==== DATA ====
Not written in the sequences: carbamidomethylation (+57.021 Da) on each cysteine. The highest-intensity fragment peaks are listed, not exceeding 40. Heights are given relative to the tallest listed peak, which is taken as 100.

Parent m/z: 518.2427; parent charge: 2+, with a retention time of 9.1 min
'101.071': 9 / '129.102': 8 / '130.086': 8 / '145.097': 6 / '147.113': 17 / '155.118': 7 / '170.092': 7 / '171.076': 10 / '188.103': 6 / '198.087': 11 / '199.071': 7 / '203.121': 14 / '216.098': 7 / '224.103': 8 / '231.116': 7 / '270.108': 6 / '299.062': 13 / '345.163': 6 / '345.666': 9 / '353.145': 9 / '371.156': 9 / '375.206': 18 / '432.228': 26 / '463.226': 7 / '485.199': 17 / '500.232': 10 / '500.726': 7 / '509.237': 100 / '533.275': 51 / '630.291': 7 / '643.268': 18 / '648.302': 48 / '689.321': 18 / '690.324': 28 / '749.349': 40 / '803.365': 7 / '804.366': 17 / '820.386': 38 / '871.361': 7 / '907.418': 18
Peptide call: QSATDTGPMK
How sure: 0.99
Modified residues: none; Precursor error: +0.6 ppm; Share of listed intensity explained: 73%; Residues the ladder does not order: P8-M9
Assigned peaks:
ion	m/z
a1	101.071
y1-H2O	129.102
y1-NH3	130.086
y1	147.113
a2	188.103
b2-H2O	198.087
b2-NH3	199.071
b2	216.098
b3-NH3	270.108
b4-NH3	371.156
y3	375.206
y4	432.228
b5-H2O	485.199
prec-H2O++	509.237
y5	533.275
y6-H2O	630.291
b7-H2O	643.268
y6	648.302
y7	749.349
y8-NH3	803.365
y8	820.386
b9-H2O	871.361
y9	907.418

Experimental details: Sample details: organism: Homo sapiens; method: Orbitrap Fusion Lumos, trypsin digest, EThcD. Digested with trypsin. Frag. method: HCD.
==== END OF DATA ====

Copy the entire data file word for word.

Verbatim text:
Not written in the sequences: carbamidomethylation (+57.021 Da) on each cysteine. The highest-intensity fragment peaks are listed, not exceeding 40. Heights are given relative to the tallest listed peak, which is taken as 100.

Parent m/z: 518.2427; parent charge: 2+, with a retention time of 9.1 min
'101.071': 9 / '129.102': 8 / '130.086': 8 / '145.097': 6 / '147.113': 17 / '155.118': 7 / '170.092': 7 / '171.076': 10 / '188.103': 6 / '198.087': 11 / '199.071': 7 / '203.121': 14 / '216.098': 7 / '224.103': 8 / '231.116': 7 / '270.108': 6 / '299.062': 13 / '345.163': 6 / '345.666': 9 / '353.145': 9 / '371.156': 9 / '375.206': 18 / '432.228': 26 / '463.226': 7 / '485.199': 17 / '500.232': 10 / '500.726': 7 / '509.237': 100 / '533.275': 51 / '630.291': 7 / '643.268': 18 / '648.302': 48 / '689.321': 18 / '690.324': 28 / '749.349': 40 / '803.365': 7 / '804.366': 17 / '820.386': 38 / '871.361': 7 / '907.418': 18
Peptide call: QSATDTGPMK
How sure: 0.99
Modified residues: none; Precursor error: +0.6 ppm; Share of listed intensity explained: 73%; Residues the ladder does not order: P8-M9
Assigned peaks:
ion	m/z
a1	101.071
y1-H2O	129.102
y1-NH3	130.086
y1	147.113
a2	188.103
b2-H2O	198.087
b2-NH3	199.071
b2	216.098
b3-NH3	270.108
b4-NH3	371.156
y3	375.206
y4	432.228
b5-H2O	485.199
prec-H2O++	509.237
y5	533.275
y6-H2O	630.291
b7-H2O	643.268
y6	648.302
y7	749.349
y8-NH3	803.365
y8	820.386
b9-H2O	871.361
y9	907.418

Experimental details: Sample details: organism: Homo sapiens; method: Orbitrap Fusion Lumos, trypsin digest, EThcD. Digested with trypsin. Frag. method: HCD.